Tim McGraw will step in for Glen Campbell at the 87th Oscars to perform the country music icon’s Best Original Song nominee, “I’m Not Gonna Miss You.”
The song, co-written by Campbell and Julian Raymond for the documentary “Glen Campbell … I’ll Be Me,” is among four other nominees: “Everything Is Awesome” from “The Lego Movie,” “Glory” from “Selma,” “Grateful” from “Beyond the Lights” and “Lost Stars” from “Begin Again.”
Campbell himself is suffering from Alzheimer’s disease, and is in an assisted-living facility specializing in Alzheimer’s care in Tennessee. He is no longer able to perform the song, which was his final recording and is a poignant farewell in which the singer tells his wife that she’s the last person he’ll ever love, but that he won’t remember her.
So far, show producers Craig Zadan and Neil Meron have announced a performer taking the stage for each nominee, with the exception of “Everything Is Awesome.” The other three songs will be performed on the Oscars by the artists who did the original film versions: “Glory” by John Legend and Common, “Lost Stars” by Adam Levine and “Grateful” by Rita Ora.
“We couldn’t think of anyone better than Tim McGraw to properly celebrate Oscar nominee, Glen Campbell,” Zadan and Meron said in a statement. “Tim is the consummate country artist and will bring a bit of Nashville to the Oscars stage.”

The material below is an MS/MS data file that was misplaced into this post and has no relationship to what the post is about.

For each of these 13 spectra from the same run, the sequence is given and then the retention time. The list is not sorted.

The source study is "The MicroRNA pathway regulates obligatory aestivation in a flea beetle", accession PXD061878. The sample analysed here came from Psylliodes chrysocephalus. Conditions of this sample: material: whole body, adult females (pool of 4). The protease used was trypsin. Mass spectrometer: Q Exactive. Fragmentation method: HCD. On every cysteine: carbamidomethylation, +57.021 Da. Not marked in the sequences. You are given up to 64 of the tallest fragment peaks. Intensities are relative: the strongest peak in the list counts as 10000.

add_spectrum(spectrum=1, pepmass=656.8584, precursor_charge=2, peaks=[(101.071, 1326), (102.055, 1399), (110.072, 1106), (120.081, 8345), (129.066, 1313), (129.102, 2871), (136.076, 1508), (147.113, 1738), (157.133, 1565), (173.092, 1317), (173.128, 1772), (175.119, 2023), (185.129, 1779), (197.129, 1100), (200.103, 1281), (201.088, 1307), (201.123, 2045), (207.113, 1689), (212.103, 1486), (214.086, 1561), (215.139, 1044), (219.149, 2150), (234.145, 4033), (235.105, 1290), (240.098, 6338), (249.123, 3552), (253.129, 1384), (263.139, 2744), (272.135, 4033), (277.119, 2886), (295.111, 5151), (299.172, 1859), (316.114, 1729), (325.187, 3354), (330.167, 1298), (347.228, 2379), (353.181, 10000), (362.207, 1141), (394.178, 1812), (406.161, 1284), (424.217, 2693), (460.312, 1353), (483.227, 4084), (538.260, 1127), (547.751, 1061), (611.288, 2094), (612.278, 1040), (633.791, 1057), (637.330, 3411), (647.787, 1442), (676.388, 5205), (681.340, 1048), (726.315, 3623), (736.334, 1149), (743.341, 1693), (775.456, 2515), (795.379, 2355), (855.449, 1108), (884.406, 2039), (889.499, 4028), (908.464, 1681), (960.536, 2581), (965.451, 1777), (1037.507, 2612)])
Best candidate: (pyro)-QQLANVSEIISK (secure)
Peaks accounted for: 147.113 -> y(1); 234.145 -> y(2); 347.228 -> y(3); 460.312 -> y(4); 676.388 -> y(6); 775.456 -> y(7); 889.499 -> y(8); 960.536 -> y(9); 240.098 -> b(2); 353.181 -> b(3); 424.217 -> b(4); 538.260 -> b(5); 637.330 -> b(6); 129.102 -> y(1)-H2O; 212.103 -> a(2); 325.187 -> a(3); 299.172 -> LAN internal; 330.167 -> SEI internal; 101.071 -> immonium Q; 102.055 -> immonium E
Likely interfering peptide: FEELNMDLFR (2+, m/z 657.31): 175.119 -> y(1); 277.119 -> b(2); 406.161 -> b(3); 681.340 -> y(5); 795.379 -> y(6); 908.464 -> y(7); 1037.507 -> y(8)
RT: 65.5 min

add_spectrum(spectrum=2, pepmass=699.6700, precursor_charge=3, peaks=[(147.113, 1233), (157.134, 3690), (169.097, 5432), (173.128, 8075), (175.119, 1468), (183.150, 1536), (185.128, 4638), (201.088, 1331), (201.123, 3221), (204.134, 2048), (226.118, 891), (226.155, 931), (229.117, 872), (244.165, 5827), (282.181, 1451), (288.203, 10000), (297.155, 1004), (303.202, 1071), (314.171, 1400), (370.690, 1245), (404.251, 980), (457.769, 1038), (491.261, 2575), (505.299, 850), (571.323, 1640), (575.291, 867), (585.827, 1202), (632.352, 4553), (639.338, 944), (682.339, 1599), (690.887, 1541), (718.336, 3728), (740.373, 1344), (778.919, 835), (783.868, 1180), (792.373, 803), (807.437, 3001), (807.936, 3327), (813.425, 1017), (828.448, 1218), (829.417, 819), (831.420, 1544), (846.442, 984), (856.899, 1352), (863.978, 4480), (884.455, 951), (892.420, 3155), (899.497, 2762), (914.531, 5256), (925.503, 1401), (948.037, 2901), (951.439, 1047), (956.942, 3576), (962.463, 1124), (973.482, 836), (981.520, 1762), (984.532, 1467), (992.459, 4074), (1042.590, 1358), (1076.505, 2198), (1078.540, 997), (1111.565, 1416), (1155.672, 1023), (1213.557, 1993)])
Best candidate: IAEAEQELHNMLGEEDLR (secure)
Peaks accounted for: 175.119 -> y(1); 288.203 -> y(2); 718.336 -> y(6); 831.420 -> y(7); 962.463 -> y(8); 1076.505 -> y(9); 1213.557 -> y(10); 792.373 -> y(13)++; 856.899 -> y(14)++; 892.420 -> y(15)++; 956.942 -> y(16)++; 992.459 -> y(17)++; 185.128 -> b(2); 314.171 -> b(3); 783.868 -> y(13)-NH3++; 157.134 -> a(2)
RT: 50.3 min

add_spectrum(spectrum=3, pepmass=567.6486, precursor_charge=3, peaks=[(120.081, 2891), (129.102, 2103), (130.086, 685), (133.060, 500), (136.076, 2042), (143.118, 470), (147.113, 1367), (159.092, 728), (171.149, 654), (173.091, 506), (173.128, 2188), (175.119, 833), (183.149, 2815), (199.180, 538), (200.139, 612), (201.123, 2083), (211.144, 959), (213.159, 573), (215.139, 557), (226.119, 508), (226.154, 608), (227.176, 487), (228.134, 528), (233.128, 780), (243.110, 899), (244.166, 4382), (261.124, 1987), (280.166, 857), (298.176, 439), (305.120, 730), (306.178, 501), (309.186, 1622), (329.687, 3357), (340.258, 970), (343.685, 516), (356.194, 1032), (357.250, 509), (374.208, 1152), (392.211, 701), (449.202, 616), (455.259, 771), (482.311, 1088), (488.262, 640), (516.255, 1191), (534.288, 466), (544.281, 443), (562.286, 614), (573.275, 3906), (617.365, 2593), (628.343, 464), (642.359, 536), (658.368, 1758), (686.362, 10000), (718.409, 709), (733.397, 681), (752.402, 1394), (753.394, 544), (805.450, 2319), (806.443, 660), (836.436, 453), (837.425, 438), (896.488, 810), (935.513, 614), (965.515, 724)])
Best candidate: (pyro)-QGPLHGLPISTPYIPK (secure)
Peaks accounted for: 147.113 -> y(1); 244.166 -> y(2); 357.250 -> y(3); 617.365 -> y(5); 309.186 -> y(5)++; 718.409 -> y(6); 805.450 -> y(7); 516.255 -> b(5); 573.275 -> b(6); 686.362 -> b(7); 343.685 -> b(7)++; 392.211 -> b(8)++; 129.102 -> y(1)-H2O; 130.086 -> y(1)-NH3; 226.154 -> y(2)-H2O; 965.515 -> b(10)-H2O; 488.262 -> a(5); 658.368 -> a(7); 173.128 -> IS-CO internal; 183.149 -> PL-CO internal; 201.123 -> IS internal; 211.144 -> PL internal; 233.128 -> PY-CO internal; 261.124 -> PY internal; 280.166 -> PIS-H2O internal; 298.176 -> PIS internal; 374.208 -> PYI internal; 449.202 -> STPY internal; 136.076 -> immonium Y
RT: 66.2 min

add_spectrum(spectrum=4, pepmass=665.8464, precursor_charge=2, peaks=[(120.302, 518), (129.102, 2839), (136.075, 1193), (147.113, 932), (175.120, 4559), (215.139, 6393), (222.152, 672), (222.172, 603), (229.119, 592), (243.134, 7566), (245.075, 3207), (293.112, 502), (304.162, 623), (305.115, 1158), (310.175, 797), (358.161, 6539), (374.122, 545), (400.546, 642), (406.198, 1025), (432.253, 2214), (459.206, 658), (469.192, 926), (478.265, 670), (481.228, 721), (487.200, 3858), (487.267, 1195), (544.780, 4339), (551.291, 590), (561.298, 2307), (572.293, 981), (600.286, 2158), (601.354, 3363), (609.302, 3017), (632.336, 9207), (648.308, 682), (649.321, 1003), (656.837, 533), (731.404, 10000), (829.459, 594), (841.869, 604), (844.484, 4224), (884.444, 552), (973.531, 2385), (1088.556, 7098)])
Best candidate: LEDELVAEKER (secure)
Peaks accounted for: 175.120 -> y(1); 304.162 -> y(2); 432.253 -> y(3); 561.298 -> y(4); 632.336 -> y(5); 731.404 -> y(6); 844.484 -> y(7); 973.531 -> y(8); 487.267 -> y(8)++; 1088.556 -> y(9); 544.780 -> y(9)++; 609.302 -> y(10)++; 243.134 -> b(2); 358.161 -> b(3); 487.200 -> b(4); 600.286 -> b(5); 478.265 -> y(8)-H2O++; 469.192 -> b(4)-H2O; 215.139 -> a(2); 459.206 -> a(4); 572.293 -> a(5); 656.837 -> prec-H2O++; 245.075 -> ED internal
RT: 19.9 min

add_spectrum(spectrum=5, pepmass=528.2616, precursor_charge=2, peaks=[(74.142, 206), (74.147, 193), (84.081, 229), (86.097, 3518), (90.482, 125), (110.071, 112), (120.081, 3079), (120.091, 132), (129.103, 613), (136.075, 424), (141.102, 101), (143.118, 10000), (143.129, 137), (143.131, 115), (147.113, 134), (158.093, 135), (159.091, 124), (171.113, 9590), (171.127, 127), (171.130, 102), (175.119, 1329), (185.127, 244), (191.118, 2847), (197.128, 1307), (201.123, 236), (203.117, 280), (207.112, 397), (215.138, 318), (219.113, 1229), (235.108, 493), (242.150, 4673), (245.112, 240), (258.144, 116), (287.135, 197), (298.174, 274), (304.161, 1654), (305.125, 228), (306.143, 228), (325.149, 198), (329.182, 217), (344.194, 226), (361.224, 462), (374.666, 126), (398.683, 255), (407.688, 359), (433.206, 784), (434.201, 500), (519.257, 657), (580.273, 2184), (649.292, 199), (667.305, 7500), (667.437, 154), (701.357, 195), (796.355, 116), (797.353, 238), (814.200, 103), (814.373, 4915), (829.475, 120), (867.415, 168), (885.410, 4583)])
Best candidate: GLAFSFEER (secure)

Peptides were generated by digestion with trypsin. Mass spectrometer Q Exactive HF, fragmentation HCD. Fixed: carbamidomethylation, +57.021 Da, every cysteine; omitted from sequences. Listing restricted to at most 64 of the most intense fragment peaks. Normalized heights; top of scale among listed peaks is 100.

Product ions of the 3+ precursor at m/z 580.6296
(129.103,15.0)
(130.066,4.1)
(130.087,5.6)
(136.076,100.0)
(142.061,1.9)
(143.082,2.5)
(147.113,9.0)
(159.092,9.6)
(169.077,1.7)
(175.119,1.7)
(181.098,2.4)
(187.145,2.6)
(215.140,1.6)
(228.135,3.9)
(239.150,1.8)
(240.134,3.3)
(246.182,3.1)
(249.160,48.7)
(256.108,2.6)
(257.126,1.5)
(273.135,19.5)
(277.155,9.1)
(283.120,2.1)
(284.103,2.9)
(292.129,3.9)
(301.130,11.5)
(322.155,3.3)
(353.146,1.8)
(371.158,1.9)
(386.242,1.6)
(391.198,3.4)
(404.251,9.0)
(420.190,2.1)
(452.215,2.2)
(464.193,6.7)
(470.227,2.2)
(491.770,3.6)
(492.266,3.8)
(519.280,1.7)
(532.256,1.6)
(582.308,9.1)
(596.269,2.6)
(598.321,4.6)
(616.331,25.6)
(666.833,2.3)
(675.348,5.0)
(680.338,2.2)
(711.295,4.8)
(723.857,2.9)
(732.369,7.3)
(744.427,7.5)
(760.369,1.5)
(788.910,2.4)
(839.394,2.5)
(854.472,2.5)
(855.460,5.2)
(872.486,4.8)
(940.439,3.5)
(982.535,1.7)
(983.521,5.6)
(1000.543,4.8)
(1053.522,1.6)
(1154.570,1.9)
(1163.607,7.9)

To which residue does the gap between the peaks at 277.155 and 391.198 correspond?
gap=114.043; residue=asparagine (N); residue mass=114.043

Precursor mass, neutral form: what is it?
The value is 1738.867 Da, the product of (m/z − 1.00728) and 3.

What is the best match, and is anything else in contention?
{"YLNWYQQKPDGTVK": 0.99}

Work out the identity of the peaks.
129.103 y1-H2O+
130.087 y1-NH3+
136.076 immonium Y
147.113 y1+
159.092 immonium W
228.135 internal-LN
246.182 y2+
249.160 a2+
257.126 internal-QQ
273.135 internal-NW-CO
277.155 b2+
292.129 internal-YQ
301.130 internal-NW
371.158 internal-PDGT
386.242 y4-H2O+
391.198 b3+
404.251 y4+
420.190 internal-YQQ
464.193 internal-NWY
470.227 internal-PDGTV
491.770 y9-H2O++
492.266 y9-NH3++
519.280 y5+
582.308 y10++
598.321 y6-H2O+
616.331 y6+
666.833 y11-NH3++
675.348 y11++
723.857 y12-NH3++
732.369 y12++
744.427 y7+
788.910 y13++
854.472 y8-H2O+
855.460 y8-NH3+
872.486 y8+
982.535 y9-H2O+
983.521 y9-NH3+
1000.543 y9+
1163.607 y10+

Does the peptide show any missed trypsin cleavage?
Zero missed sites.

“I’ll Be Me” follows Campbell on his final tour with his family band after being diagnosed with Alzheimer’s. While Best Actress in a Leading Role nominee Julianne Moore has garnered critical praise for portraying the devastating effects of the degenerative brain disease in “Still Alice,” the documentary gives audiences unfamiliar with the disease a rare and real glimpse into the life of someone struggling to fight it.
In the last decade, three songs from documentaries have been nominated for Oscars, and one, Melissa Etheridge’s “I Need to Wake Up” from “An Inconvenient Truth,” won.
“I’m honored to be asked to sing this powerful song from one of the true legends of the music industry,” McGraw said in a statement.
The Oscars, hosted by Neil Patrick Harris, will be broadcast on Feb. 22 live from the Dolby Theatre in Hollywood on ABC.
Watch the music video for the song.
Steve Pond contributed to this story.